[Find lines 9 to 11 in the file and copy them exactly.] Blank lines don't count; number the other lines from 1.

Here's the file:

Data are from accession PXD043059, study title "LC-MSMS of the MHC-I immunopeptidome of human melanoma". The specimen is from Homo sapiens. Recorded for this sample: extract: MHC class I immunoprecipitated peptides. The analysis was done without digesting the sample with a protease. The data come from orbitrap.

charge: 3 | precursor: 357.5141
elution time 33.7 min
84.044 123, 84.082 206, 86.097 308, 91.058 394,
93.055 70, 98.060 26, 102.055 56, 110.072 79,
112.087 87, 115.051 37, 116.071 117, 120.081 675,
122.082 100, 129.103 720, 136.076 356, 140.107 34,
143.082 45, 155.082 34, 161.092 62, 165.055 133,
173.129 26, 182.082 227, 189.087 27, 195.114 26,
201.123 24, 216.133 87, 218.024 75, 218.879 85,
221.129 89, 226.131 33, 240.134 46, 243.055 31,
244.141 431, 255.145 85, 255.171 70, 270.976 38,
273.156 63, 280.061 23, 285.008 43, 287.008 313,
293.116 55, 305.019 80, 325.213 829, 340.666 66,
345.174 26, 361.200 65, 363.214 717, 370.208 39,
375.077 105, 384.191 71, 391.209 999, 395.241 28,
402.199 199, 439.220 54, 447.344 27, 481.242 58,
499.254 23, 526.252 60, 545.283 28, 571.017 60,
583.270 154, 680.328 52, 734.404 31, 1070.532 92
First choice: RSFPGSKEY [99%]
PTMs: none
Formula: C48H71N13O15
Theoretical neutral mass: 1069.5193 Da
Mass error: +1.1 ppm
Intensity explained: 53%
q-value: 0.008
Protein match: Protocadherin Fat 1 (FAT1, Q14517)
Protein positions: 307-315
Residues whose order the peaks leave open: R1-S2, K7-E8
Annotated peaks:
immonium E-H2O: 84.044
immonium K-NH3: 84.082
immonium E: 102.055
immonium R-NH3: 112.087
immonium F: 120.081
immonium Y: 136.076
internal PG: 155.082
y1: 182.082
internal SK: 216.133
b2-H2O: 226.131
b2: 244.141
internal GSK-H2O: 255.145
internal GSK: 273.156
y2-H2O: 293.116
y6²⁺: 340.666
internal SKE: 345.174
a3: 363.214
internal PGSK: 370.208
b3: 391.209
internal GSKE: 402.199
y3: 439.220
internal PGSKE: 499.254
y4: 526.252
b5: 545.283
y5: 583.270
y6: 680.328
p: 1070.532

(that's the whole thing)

173.129 26, 182.082 227, 189.087 27, 195.114 26,
201.123 24, 216.133 87, 218.024 75, 218.879 85,
221.129 89, 226.131 33, 240.134 46, 243.055 31,